Among the many blessings which have come to the world through the knowledge of a scientific Christianity, there is nothing perhaps that has given more peace, hope, joy, and courage to the human heart than the change in thought which is brought about by this knowledge in regard to what is called death. In spite of brave efforts to find comfort and cheer in the old views of a future life, everything connected with that life has seemed to most of us vague, unsubstantial, and unsatisfactory. As thus described, heaven was desirable only as the best thing that offered itself under the circumstances, and the friends who had been apparently separated from us by the dark valley of the shadow, seemed to our consciousness unfamiliar, unreal, and far away, even if we did not feel that they were lost to us altogether.

In the unfolding of spiritual facts in the light of Christian Science we are, however, gaining a clearer, truer concept of the hereafter, and are beginning to grasp somewhat the meaning of Mrs. Eddy's words in Science and Health, "When our friends pass from our sight and we lament, that lamentation is needless and causeless" (p. 386). We are learning that life goes on, and that individuality and identity are never affected by death. Mrs. Eddy tells us that "mortals waken from the dream of death with bodies unseen by those who think that they bury the body" (Science and Health, p. 429).

These thoughts were recently illustrated for me by a simple incident. One Sunday morning, after the church service, I stepped into a drug-store to wait for the trolleycar which was to take me to my home. At one side of the shop was hung a narrow mirror which reflected the activity of the street below the shop, so that any one who glanced into the glass might see when the special car for which he was looking was at hand. As I gazed at the reflected copy of the life behind me, I became interested in watching various figures which came toward me and at a certain point vanished from my sight. They had not faded away in the distance; they had not turned aside from their course; but to my sense of things they were all at once nothing and nowhere, although I knew that if my eyes should wander to the large window by my side, I would find them still going on their way, undisturbed and unchecked,—still in God's air and sunshine and under His care and guidance.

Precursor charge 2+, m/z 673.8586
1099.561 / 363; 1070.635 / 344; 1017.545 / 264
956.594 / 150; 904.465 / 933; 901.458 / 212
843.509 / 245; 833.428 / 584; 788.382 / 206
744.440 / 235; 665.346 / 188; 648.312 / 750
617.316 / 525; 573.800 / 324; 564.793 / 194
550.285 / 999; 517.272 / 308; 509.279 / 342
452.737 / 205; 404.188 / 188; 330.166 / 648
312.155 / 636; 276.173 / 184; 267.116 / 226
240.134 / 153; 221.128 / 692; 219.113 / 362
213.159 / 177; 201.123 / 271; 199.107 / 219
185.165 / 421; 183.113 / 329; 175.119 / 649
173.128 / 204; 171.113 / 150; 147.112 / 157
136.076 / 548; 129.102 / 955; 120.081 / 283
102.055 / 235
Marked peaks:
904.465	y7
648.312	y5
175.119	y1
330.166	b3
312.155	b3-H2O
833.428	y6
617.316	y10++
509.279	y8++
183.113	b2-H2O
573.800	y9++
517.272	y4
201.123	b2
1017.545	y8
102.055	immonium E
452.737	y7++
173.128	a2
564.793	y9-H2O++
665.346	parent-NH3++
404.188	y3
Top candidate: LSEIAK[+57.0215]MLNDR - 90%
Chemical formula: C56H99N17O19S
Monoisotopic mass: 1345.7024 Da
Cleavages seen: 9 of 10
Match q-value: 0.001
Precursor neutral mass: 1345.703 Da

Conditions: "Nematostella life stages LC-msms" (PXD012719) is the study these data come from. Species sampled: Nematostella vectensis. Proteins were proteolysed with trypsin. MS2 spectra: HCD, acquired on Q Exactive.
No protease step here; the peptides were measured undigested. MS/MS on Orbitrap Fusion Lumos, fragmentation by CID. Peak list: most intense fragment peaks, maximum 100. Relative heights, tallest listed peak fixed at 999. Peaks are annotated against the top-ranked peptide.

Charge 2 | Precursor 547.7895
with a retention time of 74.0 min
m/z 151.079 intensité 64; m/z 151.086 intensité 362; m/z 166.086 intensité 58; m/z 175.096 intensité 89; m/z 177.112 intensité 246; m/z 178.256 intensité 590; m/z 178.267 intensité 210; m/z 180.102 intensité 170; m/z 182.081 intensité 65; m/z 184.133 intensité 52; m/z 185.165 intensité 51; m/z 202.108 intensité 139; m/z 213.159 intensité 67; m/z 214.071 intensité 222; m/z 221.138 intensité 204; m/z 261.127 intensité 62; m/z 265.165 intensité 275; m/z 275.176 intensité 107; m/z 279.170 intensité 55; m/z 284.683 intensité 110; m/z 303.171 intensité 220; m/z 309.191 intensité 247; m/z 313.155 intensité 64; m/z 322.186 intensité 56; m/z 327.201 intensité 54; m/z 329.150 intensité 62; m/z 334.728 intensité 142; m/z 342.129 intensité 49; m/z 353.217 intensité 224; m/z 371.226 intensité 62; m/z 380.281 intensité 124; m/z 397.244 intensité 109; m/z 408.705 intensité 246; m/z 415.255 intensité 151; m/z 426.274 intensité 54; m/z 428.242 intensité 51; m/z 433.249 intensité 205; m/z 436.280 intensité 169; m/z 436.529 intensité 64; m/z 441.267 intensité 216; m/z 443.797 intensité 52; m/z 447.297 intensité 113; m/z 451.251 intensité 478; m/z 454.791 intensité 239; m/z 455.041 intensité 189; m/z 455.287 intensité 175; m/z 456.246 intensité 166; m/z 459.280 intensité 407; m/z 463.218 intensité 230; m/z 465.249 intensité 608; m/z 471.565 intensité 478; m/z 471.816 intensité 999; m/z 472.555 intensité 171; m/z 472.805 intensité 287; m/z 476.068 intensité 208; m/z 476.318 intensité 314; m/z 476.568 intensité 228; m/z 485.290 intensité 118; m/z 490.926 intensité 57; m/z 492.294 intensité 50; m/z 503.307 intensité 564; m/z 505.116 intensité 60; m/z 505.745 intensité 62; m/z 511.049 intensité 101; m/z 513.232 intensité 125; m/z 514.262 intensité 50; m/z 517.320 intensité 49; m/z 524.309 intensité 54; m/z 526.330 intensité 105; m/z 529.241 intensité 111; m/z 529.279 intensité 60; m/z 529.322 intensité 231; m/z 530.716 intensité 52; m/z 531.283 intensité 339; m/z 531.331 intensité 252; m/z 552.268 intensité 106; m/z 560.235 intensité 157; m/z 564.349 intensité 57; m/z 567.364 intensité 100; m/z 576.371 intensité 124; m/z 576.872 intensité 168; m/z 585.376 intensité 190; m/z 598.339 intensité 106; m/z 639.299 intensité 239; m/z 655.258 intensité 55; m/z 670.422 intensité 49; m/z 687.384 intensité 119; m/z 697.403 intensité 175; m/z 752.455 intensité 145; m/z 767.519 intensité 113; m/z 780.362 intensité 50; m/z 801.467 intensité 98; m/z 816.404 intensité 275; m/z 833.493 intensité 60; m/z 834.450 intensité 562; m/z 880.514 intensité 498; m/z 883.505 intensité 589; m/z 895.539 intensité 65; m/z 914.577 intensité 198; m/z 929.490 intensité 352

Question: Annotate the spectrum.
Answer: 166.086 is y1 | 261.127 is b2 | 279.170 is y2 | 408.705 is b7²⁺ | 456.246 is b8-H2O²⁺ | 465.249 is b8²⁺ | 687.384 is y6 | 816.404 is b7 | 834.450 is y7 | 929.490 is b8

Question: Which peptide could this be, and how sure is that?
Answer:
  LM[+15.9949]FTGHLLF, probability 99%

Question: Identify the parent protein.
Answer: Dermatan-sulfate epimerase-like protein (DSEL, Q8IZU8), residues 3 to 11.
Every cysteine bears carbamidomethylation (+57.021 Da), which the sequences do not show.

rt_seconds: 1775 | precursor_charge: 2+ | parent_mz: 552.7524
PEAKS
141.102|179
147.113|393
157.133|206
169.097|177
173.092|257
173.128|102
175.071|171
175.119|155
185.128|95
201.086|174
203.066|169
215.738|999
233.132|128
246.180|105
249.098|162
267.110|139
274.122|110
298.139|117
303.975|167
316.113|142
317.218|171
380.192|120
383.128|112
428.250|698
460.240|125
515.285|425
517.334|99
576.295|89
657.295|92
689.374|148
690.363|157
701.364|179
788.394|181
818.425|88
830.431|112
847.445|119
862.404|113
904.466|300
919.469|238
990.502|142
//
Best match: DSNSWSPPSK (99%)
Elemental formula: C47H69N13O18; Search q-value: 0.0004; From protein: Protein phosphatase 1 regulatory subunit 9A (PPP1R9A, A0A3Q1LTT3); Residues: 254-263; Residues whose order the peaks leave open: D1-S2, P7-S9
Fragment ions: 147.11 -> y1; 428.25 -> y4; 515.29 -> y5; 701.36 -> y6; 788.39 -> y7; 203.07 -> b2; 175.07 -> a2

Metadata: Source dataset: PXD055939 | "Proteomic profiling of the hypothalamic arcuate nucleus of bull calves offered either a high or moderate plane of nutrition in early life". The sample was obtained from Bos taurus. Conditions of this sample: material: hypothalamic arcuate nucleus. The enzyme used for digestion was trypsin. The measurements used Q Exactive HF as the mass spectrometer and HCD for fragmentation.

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April 20, 1912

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